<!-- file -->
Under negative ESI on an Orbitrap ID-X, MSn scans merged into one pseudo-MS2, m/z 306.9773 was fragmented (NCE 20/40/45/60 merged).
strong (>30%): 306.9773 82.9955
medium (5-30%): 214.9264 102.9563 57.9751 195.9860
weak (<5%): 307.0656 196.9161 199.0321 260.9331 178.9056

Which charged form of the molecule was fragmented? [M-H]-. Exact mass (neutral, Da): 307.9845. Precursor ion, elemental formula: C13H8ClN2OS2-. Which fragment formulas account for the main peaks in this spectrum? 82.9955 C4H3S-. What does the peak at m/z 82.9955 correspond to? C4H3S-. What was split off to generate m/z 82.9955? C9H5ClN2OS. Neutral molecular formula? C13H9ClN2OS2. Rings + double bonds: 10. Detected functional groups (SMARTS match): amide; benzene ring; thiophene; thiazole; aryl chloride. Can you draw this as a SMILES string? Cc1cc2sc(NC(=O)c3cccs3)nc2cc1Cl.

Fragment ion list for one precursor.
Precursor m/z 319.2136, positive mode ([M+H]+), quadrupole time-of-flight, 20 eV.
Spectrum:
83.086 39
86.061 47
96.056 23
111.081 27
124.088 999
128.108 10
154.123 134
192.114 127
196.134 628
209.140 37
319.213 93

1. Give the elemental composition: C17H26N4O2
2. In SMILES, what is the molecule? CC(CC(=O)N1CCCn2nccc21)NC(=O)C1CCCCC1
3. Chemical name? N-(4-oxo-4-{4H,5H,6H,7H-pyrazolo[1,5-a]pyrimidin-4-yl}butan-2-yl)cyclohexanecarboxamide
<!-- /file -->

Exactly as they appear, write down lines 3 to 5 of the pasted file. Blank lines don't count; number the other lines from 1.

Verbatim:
medium (5-30%): 214.9264 102.9563 57.9751 195.9860
weak (<5%): 307.0656 196.9161 199.0321 260.9331 178.9056

Which charged form of the molecule was fragmented? [M-H]-. Exact mass (neutral, Da): 307.9845. Precursor ion, elemental formula: C13H8ClN2OS2-. Which fragment formulas account for the main peaks in this spectrum? 82.9955 C4H3S-. What does the peak at m/z 82.9955 correspond to? C4H3S-. What was split off to generate m/z 82.9955? C9H5ClN2OS. Neutral molecular formula? C13H9ClN2OS2. Rings + double bonds: 10. Detected functional groups (SMARTS match): amide; benzene ring; thiophene; thiazole; aryl chloride. Can you draw this as a SMILES string? Cc1cc2sc(NC(=O)c3cccs3)nc2cc1Cl.